I enjoyed college, I really, really did.  We didn’t really do the whole fraternity house thing, we mostly hung out in karaoke bars.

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Eh what are you gonna to do?

As I looked on at the kiddies college girls and boys having a good time, I felt a little wistful.  I made the best friends at JSU, and I had some of the best stories from my four years there.  But then, after watching a girl wearing what I can only describe as a hand towel spill her fruit-garnished beverage all down her scanty dress as she busted her ass on the fluid-covered floor, I chuckled to myself in my old age.

Children.

I do miss that time in my life.  I would do it all again in a heartbeat, ups and downs included.  And while I didn’t join a sorority or spend my days living it up Greek-style with a solo cup glued to my hand, I still ended up with a frat boy.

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Who woulda thought?  At least he doesn’t take himself too seriously.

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Can you believe that Jonathan and I were at the same school, in the same department, for 4 years and we never met?  It was the spring before we both did internships in Birmingham that we were formally introduced—at a bar, no less.

Do you ever miss college?  What’s your favorite memory?  And most importantly—would you do it all over again?

living on the veg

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I didn’t always like vegetables.  My tastes have definitely changed in the last several years.  Some of my favorites—peppers, squash, mushrooms—those would have never passed my lips back in the day.  But when I discovered, hey, I actually like veggies, it was like a new world had opened to me.  And thank God, because without them, this life-changing sandwich wouldn’t exist.DSC07912

Ok, maybe it’s not life-changing, but it’s pretty damn good.  And even better—on Weight Watchers, it’s about 8 points!  I had a ton of broccoli on the side and was even able to have a small glass of a delicious dark beer.

This whole sandwich came to be when I discovered these foccacia rolls at Sam’s Club for a really good price.  They make up the bulk of this sandwich as far as points go, but the bread is really amazing.  In addition to some sort of roll, here’s what you’ll need:

  • Zucchini
  • Squash
  • Sliced mushrooms
  • Balsamic vinegar
  • Roasted red peppers
  • Goat cheese
  • Pesto

You can really use any veggies of your choosing, but this is a combination I find to work pretty well.  As for the cheese, you can also use feta, but goat cheese is pretty spreadable so it tends to hold together a little better.

I start by slice the squash and zucchini on the bias, making them all about the same size.  Toss them together with the balsamic vinegar (about a quarter to a half cup?  It depends on how many sandwiches you were making; we had one each for the three of us).  Spray a large skillet and heat over med-high heat.  Pour the veggies and the vinegar in and cook until al dente—you want them to have a little bit of a bite—adding the mushrooms right at the end.

Spread about 1/8 cup (1/2 ounce) of goat cheese over the top half of a sliced roll, then layer on about 1/2-1 tbsp pesto on top.  Layer the marinated veggies on the bottom half of the roll, topping with jarred roasted red peppers (like in the top picture).  Carefully close the sandwich.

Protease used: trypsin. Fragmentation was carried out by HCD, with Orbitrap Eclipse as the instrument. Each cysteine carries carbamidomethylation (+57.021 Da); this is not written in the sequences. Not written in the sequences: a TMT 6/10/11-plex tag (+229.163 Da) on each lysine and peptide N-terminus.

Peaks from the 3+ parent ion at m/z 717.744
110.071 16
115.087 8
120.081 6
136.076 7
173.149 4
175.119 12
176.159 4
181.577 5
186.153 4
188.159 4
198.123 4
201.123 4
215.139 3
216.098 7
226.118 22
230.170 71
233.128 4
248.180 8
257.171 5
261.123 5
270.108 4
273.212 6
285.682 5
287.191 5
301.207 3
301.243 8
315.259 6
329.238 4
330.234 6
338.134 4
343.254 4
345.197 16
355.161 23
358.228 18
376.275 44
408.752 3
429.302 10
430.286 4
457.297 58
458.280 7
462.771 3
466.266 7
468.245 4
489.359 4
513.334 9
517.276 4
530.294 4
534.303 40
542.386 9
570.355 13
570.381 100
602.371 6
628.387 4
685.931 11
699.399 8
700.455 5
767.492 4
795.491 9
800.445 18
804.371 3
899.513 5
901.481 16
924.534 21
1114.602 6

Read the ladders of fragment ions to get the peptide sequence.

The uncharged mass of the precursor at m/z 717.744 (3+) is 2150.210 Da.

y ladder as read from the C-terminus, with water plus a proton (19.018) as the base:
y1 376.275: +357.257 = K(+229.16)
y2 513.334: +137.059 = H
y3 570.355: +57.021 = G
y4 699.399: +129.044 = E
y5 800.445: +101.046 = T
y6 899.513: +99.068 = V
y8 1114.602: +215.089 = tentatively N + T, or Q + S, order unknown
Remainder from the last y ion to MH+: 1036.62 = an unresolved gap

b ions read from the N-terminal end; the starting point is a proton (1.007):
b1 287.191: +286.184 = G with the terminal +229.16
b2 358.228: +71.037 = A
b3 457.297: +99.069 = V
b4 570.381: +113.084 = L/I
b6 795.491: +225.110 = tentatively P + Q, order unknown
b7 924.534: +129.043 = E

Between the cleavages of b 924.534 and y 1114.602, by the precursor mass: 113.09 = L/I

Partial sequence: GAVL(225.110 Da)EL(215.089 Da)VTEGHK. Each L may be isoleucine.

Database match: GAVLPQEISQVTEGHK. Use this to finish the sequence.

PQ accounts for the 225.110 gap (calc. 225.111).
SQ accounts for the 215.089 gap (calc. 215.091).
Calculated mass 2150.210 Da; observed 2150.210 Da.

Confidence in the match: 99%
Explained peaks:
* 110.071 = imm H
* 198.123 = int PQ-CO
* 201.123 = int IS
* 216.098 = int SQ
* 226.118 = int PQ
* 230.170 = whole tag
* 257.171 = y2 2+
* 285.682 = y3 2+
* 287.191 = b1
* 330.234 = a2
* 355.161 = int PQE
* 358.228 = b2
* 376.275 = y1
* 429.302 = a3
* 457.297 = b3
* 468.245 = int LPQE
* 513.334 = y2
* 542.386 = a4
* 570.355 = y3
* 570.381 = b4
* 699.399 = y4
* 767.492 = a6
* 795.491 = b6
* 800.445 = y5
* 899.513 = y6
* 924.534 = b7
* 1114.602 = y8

I used a George Foreman grill for the next part, but you could easy smush the sandwich by toasting it in a large pan, weighting it down with a cast-iron skillet.

And then you’re done!  Cut the sandwich on a diagonal and enjoy!DSC07921

I had half a glass of this rich and delicious treat:

DSC07920Do you make homemade panini?  What’s your favorite combination?  Up next, I want to do a tomato/mozzarella like they have at Panera Bread—my favorite!

watching and weighting.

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As you may know, Weight Watchers is rolling out a brand-new program called Points Plus.  The idea of assigning point values isn’t new—WW has been doing it for over a decade.  I first tried it when I was in high school, hoping to lose some weight and fit into my snug prom dress.  I’d seen my mom have success with the program, and I was anxious to try it, too.  It worked!

I tried Points again in college when I’d gained the Freshman 15 times two.  Again, it worked.  I think I did the program two more times in the last several years.  I finally lost a good bit of weight by doing old-fashioned calorie-counting.  I signed up for Sparkpeople after hearing so many good things on the Internet.

Weight Watchers began to make me angry due to the emphasis on processed snack bars and 100-calorie packs.  I was paying attention to all the ingredients in food, including sodium and sucralose—interestingly enough, those were found in high contents in WW-approved Progresso soups and Dannon Light & Fit yogurts, respectively.  Why would someone eat a banana when they could have a 100-calorie pack of “Oreos” for the same amount of points?  It didn’t make sense.

When they first announced the new system, I was intrigued.  Jennifer Hudson seduced me with her sassy commercials and slimmed-down curves.   (FTR:  I think she looks too little in some of the magazines.)  My mom had become familiarized with the new program at her meetings and excitedly told me that fruits and most vegetables were free—no points!  I was a little unsure of how it would work, but I wasn’t alone.